Figure 2. Cells in the ascites tumor microenvironment (TME). The peritoneal carcinomatosis microenvironment is formed of malignant ascites and solid tumor tissue. Under the influence of the ascites, which exchange O2 and nutrients with the circulatory system, cells actively communicate with each other through molecules they produce (cytokines, chemokines, DAMPs, etc.) and receptors they express (MHC, PD-1). The TME may re-polarize the same set of cells or move cell components to other locations. The growth or shrinkage of a tumor site is controlled by a complex network of cells and molecules in the TME.
In vitro experiments revealed that, in response to interferon-gamma stimulation, peritoneal mesothelial cells express HLA-DR and ICAM-1 molecules. These findings demonstrate that antigen presentation to T cells is more potent than previously believed, hence promoting the proliferation of T cells driven by anti-CD3. The production of interleukin-2 (IL-2), interleukin-15 (IL-15), and interferon-gamma indicate the presence of a favorable cytokine environment. In this regard, it has been proposed that stimulating the innate immune system is an effective therapy for peritoneal dissemination. This may be accomplished with dendritic cells. Because they are antigen-presenting cells, they might be used as therapeutic vaccines in co-culture with autologous T lymphocytes to educate and stimulate specific antitumor lymphocytes [24].
The tumor immune microenvironment (TME) of PM lesions in gastric cancer is different from primary lesions. Fujimori et al. described that the PM tumor is an enriched desmoid (fibrous) component induced by CAFs and the number of CD8 positive cells was significantly lower in PM lesions than in primary lesions. Conversely, the number of CD163 positive cells (M2 macrophages) was significantly higher in PM lesions than in primary lesions. Therefore, PM mouse models should be used and established similar to the TME of human clinical PM in gastric cancer by using YTN16 and LmcMF [25].
Immunotherapy is generally known to be less effective in PC due to the characteristics of immunologic change, such as an immunosuppressive environment created by the tumor, which hinders the activation of immune cells against cancer cells [26][27][28][29]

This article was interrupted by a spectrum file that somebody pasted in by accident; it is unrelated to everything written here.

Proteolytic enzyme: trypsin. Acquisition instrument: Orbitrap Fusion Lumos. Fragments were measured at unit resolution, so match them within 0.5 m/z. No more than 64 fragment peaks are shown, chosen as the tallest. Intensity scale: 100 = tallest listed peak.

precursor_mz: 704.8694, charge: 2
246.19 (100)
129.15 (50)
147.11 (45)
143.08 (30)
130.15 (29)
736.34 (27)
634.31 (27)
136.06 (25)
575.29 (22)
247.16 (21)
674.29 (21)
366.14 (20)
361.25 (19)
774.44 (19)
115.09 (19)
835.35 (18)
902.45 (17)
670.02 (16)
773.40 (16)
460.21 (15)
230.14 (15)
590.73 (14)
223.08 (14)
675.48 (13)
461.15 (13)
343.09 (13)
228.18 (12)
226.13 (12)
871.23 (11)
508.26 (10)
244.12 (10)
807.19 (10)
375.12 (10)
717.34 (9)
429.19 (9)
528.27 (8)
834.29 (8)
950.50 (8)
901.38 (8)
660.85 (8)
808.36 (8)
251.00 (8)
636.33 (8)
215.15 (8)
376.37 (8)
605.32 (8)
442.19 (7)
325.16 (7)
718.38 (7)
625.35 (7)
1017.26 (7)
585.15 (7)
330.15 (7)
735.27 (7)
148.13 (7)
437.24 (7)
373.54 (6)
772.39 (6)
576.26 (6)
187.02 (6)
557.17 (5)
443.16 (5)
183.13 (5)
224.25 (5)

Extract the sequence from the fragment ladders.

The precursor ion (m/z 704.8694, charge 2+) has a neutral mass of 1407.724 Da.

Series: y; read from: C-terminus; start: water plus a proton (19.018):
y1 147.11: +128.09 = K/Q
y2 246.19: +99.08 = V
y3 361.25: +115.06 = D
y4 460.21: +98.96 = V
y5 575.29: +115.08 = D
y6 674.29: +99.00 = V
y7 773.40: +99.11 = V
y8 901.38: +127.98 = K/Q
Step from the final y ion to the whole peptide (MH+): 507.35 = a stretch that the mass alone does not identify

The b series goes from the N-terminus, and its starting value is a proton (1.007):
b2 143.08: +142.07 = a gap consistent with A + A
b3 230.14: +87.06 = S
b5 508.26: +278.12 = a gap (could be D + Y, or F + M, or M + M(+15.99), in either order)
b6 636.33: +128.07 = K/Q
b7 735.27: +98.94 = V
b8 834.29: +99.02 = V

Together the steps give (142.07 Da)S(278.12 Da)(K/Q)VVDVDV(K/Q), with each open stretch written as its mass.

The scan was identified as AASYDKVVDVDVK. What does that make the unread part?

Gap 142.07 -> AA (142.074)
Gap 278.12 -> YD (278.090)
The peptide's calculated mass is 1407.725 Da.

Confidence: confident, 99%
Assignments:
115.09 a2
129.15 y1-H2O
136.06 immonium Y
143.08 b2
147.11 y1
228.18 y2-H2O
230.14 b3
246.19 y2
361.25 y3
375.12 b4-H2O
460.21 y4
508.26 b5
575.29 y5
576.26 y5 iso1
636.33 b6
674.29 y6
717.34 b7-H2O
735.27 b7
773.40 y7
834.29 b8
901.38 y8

3. Immune Checkpoint Inhibitors

Patients with a wide variety of cancers benefit from antibodies that target immunological checkpoints, such as cytotoxic T-lymphocyte-associated protein-4 (CTLA-4), PD-1, and PD-L1 [30]. In 2011, for the first time, the FDA approved ipilimumab as an immune checkpoint inhibitor (ICI) for the treatment of metastatic melanoma [31].
ICI has shown excellent and, most importantly, long-lasting responses in advanced tumor patients, unlike targeted treatment and chemotherapy. It is known that factors such as microsatellite instability (MSI-H), tumor mutation burden (TMB), and PD-L1 expression can be used to predict the therapeutic response of an ICI [32]. However, there is still insufficient evidence on whether these factors have a therapeutic effect in peritoneal metastasis. MSI-H cancers occur in gastrointestinal (colorectal, gastric, hepato-biliary) and endometrial malignancies and are caused by germline mutations in one of the DNA mismatch repair genes or somatic promoter hypermethylation of MLH. A high tumor mutation load boosts immunogenicity and ICI sensitivity [33]. After establishing a genetic signature-based predictive biomarker for systemic therapy (pembrolizumab, anti-PD-1 ICI across many tumor types), the FDA awarded its first tissue-agnostic clearance for deficient mismatch repair (dMMR)/MSI-H malignancies [34]. The FDA approval of pembrolizumab in dMMR/MSI-H was based on the KEYNOTE-158 study. The study evaluated the efficacy of pembrolizumab in patients with advanced solid tumors that had progressed on standard therapy. They found that pembrolizumab showed promising results in patients with dMMR/MSI-H solid tumors, with an overall response rate of 34.3% and a median duration of response of 24.4 months. The study suggests that pembrolizumab may be an effective treatment option for patients with dMMR/MSI-H solid tumors, including some pancreatic cancers [35].